The affiliated events build up to a final weekend starting with a day of “trans” celebration and community building.  Trans is an umbrella term that refers to all of the identities within the gender identity spectrum, which includes but is not limited to community members who identify as transgender, transsexual, transvestite, genderqueer, gender-fluid, gender independent, non-binary, third gender, two-spirit, and bi-gender.

The day starts with the ‘+ Trans Pride Community Fair’ in Allan Gardens, supported and run by trans organizations from across the Greater Toronto Area.  It is a safe space for trans community members to find each other during the Pride Toronto festival and access groups, services, and organizations that are specific to trans communities. In the evening, all trans, non-binary people, friends and allies, gather to rally, march and stand in support of trans identities and rights.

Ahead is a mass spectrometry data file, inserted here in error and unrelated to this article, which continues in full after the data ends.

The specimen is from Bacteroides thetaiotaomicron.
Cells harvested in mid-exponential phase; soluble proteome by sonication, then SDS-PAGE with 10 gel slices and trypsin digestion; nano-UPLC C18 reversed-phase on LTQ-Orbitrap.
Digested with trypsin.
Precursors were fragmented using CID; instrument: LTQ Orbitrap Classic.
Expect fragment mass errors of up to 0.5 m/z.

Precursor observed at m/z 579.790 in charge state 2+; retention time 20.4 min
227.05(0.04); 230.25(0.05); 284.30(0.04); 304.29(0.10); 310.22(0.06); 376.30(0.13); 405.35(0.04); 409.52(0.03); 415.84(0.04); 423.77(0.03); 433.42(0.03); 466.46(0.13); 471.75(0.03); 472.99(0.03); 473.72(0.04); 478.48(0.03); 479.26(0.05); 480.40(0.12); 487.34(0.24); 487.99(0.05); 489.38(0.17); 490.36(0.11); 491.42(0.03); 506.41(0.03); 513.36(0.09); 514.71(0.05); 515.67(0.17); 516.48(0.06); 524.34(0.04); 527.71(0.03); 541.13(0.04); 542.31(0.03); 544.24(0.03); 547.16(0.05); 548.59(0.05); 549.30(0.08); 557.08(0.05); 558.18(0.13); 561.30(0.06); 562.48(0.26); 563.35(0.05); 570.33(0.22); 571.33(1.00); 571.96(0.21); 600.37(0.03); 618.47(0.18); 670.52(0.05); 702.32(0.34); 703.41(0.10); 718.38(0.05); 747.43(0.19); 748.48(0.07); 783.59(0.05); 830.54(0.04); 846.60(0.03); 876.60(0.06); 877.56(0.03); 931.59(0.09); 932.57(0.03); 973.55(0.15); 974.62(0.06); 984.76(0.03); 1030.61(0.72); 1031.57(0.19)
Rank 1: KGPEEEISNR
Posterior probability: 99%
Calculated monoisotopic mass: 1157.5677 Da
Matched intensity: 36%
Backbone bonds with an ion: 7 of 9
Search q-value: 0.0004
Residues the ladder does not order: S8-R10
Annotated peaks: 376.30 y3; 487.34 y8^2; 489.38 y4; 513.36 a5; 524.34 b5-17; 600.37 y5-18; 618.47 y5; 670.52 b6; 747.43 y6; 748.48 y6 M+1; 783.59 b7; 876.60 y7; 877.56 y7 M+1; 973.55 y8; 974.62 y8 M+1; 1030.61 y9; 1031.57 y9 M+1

Saturday before the Pride Parade in Toronto is time to celebrate the dyke identities and experiences.  The Toronto Dyke March is a political demonstration welcoming all self-identified queer women to create political and visible space. This grassroots event is not a parade. The women and trans people of the LBTQ+ community take over the streets of downtown Toronto to celebrate their diversity, visibility, their experiences, and the strength of dyke women.

The festival weekend’s premier event, the Toronto Pride Parade, on Sunday, is attended by an estimate of 175,000 to 225,000 spectators jamming city sidewalks and rooftops.  With 150+ participating groups marching down 22 city blocks of the downtown core, the event always has unforgettable performances, floats, and marchers, which is why people come from all over the world to celebrate queerness.